Excessive grass competition to legumes is one of the main reasons many pastures lack sufficient legume content. Grasses generally out-compete legumes, especially clovers, for light and many soil nutrients.

Grass competition is especially harmful during establishment period of legume seedlings, but even established legume plants can be weakened by much grass competition.

Shading of white clover by grasses weakens the stolons (horizontal runners), leading to loss of white clover density in the pasture. White clover expends a lot of energy to reach the top of tall grass canopies, so less energy is available for producing and maintaining stolon growth.

Clovers are especially sensitive to shading in the early spring when energy reserves are low after being used for winter survival.

At the same time, grasses are more competitive in the spring due to their rapid growth and reproductive development.

Managed grazing

Grazing must be managed to achieve low grazing heights that open the canopy so sunlight reaches the clovers.

Leaving a tall residual after grazing allows grasses to recover more quickly than legumes, which results in rapid shading of the legumes. To promote more legumes in pastures, graze pastures down to about 2 inches, except in bluegrass dominated swards where the residual height after grazing should be closer to 1 inch.

Such low grazing height residuals can restrict animal intake, so don’t let high producing livestock graze pastures this low.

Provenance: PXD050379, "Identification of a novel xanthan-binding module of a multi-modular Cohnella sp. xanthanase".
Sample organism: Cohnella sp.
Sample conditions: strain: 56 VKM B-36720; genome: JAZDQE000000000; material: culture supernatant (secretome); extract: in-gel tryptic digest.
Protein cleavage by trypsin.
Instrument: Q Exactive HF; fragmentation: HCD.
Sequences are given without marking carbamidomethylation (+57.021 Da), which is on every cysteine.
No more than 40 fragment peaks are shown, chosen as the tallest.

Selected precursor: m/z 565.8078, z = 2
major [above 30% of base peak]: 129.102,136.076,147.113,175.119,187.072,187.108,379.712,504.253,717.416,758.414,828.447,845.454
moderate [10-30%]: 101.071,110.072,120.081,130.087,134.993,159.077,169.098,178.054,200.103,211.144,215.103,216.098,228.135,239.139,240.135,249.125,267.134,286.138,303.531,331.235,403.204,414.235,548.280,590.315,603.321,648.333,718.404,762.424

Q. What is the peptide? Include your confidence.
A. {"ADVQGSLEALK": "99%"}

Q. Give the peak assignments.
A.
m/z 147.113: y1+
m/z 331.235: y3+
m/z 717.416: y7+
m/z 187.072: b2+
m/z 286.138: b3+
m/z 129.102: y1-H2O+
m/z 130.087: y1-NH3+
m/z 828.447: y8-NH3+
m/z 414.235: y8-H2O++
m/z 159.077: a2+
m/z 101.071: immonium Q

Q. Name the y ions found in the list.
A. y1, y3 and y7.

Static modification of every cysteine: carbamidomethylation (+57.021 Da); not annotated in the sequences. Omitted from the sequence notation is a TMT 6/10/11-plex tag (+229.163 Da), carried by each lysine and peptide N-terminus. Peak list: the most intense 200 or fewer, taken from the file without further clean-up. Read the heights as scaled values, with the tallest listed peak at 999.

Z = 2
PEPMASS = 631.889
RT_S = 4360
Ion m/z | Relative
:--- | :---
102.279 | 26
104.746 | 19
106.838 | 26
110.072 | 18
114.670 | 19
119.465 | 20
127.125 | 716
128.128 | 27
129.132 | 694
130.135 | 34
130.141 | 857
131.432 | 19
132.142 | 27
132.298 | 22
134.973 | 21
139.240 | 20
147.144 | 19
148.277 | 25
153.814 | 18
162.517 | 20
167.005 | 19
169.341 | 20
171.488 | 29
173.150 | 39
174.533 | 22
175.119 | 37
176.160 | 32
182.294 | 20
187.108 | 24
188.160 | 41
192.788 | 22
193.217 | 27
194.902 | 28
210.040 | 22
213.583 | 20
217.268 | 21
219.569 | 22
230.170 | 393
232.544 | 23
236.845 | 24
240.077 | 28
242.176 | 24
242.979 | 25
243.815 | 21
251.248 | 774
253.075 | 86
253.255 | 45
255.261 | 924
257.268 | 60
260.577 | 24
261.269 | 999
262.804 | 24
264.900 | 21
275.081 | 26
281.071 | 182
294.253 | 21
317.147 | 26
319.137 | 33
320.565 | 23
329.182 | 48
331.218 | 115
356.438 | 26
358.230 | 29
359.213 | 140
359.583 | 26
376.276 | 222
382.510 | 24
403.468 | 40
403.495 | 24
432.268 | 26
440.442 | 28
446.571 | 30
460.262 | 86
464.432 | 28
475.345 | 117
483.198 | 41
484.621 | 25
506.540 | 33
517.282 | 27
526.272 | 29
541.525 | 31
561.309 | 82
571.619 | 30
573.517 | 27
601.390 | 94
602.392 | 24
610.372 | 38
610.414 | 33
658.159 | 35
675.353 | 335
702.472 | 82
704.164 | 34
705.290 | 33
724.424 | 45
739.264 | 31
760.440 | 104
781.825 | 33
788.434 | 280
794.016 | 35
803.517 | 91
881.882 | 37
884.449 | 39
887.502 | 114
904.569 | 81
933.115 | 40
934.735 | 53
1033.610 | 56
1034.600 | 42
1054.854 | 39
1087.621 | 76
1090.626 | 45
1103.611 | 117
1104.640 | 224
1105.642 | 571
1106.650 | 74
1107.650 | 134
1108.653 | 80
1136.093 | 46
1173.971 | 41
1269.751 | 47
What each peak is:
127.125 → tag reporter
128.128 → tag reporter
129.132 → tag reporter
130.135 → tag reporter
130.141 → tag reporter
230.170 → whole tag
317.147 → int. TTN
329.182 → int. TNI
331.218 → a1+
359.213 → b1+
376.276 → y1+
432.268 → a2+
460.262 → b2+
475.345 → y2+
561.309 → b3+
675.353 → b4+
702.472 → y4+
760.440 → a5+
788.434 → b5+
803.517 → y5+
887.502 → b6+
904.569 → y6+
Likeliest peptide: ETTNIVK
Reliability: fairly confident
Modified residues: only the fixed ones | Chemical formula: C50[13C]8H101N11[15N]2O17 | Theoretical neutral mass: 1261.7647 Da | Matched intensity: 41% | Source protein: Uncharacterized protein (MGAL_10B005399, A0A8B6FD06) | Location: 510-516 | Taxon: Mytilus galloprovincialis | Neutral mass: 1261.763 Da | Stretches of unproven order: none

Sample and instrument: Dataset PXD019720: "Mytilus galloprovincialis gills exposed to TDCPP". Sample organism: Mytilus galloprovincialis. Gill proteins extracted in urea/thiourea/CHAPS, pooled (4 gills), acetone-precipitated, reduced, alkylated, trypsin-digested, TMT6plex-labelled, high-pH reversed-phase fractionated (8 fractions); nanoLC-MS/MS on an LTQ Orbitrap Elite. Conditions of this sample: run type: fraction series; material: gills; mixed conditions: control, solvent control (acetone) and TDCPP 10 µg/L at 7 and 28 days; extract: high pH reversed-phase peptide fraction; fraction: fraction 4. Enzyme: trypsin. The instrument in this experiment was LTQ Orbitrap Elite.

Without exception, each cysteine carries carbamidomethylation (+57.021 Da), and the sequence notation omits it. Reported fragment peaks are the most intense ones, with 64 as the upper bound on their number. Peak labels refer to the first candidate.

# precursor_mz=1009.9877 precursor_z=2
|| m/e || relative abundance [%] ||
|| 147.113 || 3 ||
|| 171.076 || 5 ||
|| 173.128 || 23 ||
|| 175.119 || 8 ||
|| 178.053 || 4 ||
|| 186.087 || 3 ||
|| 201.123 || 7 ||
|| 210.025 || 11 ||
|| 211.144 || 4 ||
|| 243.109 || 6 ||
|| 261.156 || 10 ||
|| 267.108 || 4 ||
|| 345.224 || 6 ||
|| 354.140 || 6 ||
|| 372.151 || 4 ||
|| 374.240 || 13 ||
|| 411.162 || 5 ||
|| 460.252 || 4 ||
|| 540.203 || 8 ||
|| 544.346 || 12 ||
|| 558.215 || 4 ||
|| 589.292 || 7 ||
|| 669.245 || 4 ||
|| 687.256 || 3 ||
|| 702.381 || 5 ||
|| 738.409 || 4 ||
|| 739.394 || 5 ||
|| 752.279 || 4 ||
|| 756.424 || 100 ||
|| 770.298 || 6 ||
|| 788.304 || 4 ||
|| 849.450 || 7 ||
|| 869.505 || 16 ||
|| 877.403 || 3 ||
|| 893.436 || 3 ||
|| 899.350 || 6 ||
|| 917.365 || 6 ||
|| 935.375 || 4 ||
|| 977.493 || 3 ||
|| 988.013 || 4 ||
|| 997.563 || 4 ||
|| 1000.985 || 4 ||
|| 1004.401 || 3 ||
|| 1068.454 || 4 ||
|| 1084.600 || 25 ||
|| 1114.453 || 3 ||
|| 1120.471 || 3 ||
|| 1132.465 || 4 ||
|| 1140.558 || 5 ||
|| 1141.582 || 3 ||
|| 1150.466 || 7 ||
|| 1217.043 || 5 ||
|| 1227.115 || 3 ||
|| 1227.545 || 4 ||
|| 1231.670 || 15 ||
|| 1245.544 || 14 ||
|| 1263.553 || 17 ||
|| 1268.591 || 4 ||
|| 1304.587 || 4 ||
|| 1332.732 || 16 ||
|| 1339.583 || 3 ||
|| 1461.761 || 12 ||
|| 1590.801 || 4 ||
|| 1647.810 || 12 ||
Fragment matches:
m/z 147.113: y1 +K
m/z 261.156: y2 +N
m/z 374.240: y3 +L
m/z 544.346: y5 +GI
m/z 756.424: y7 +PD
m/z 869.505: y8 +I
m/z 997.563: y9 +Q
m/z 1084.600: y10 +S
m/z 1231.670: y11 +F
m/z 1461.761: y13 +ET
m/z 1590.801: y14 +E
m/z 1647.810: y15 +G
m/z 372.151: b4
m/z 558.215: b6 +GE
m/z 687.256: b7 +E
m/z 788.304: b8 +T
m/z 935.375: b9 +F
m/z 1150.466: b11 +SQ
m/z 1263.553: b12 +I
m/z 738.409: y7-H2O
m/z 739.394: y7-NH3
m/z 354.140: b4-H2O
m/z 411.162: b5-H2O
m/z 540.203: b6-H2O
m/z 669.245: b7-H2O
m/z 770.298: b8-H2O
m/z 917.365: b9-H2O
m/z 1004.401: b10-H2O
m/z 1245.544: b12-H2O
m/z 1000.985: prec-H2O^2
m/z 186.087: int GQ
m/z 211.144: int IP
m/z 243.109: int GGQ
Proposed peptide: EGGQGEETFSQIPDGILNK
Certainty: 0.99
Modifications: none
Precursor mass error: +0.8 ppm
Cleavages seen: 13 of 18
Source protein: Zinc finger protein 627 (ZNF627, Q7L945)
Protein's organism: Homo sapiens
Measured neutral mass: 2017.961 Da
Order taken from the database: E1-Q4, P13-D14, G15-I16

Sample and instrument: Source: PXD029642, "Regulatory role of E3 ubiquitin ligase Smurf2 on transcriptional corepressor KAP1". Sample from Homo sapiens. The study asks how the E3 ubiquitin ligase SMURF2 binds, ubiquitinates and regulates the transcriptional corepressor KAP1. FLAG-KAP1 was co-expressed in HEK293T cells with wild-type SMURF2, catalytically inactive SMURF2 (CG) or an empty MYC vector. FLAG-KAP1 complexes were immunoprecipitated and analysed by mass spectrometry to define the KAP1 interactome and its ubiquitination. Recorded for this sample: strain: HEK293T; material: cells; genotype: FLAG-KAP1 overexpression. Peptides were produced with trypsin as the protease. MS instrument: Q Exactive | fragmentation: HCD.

The practice of first and second grazers would fit well when trying to achieve the low residual heights that promote more legume growth in pastures.

The first grazers would be livestock with higher nutrient requirements that would graze the upper sward. The second grazers would be livestock with lower nutrient intake requirements that graze the sward to the low residual heights.

Rotational grazing provides rest

Rotational grazing management is an important tool for maintaining legumes in pastures because it reduces the opportunity for animals to selectively graze out the legumes. This is especially true for when grasses become more mature.

Rotational grazing provides the rest period legumes need to rebuild energy reserves for strong regrowth after grazing. Rotational grazing also improves the distribution of urine and manure (i.e. recycled nutrients) across the pastured area.

Moving water sources and mineral supplementation can also be used to strategically distribute feces and urine across pastures. These practices will help maintain a more uniform soil fertility status across the pasture and reduce the need for chemical fertilizers.

Summary

Encouraging legume growth and keeping pastures vegetative (lower NDF levels) are the best methods for improving pasture quality and animal performance, while also reducing the need for expensive nitrogen fertilization. The management steps outlined here will help you begin to improve the legume content of your pastures in the coming year.

About the Author

The author is an associate professor in the Department of Horticulture and Crop Science at Ohio State University. More Stories by Mark Sulc